Saturday, July 8, 2017

This week in birds - #263

A roundup of the week's news of birds and the environment:




Female Ruby-throated Hummingbird feeding from Hamelia patens (Hummingbird bush) blossoms.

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A new wolf pack has been discovered in California. Called the Lassen Pack for the county where they were found, this is only the second pack of gray wolves known to be in California since their extirpation there in the 1920s. The pack consists of an adult pair and their three pups. The adult female has been captured and fitted with a tracking collar so that the pack can be monitored. The first pack of wolves found in the state in this century was the so-called Shasta Pack in eastern Siskiyou County in 2015. The current status of that pack is unknown although one of the pups from it was detected in northwestern Nevada in November 2016.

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Different populations of the same species of bird may migrate to different locations based on their genetic make-up. That was the conclusion of a recent study of Willow Warblers in Sweden, Finland, and the Baltic States.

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The administration of the current occupant of the White House wants to bring back seismic testing as part of their plan to open up the Atlantic to offshore drilling. Blasting seismic airguns into the ocean has been shown to kill or perturb marine life of every scale, from plankton to whales. Conservationists are waging a campaign to stop those plans and threaten to take the government to court if it persists in them.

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Ash trees are one of the most prolific plants in the landscapes of New Jersey, and millions of them are going to die from the damage caused by the invasive emerald ash borer, leaving vast holes in those vistas. This is another reminder of the importance of planting a diversity of plants in the landscape.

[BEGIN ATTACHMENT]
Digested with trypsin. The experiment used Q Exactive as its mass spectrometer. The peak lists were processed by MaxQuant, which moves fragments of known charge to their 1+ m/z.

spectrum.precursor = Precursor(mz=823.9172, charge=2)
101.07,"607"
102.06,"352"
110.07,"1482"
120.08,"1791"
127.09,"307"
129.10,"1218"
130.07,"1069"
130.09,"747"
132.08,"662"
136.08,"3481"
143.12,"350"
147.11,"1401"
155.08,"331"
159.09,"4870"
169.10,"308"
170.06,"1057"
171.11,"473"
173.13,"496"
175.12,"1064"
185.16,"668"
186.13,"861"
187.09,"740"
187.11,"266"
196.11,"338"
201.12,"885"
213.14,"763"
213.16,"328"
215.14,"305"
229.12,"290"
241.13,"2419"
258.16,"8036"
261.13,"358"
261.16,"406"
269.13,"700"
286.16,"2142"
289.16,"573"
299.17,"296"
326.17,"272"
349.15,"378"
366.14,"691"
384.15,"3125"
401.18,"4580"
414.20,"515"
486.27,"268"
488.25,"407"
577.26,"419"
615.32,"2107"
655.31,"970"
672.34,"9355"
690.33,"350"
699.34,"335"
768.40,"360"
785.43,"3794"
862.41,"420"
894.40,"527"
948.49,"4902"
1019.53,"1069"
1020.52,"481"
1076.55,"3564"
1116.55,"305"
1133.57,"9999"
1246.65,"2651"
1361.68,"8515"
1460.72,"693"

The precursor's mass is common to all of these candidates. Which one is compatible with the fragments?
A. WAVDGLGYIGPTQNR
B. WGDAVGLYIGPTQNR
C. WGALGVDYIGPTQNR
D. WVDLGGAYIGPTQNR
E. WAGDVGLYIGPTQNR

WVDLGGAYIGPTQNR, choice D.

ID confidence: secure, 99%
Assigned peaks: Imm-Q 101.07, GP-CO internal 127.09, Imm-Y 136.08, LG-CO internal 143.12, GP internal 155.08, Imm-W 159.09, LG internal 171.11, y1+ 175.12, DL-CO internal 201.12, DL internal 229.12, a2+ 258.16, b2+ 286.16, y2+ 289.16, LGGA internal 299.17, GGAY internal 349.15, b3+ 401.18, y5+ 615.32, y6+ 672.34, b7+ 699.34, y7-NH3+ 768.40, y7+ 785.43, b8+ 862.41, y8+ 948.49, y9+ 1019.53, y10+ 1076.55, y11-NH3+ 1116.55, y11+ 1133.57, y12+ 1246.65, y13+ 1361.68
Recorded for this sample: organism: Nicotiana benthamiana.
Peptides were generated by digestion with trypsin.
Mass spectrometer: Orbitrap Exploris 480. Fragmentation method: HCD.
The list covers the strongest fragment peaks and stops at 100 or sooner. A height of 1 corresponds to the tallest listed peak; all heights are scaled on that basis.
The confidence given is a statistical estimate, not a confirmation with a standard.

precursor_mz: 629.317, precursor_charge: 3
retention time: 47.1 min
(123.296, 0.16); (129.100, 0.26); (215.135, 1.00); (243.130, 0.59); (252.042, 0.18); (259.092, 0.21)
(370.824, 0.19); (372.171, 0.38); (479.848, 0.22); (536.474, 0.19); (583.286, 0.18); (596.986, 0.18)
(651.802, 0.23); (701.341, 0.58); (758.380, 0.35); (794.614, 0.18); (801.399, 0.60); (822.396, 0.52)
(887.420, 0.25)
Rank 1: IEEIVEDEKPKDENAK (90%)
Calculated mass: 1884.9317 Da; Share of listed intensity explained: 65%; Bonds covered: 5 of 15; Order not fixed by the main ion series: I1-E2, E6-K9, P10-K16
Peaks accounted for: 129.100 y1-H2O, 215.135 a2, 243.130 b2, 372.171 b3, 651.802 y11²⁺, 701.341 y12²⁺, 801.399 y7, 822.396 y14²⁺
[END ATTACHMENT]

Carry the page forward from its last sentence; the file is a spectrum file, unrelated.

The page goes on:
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If you had $100,000 to give away, who would you give it to? PayPal billionaire Peter Thiel gave his spare one hundred thou to the effort to bring the extinct woolly mammoth back to life. If the effort succeeds, maybe they'll name the animal after him.


Peter?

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Here's more proof that Purple Gallinules are expanding their range. They have become fairly common birds at wetlands in our area in recent years, but now one has been photographed in Tennessee at the Oak Ridge Reservation. The birds have sometimes been seen in western Tennessee, but it is rare to find one in the eastern part of the state where Oak Ridge is.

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The National Resources Defense Council and Canada's Environmental Defense have released a report that details how decades of inaction by the government of Alberta has led to an environmental and economic catastrophe. Tar sands mining operations have generated over 250 billion gallons of toxic tailings – a poisonous brew of water, sand, silt, heavy metals and other petrochemical waste products – which they store in toxic lakes that cover an area greater than Manhattan and Boston combined. 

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But, in a bit of good news, there is evidence that tar sands projects are no longer growing. Fewer projects are being approved.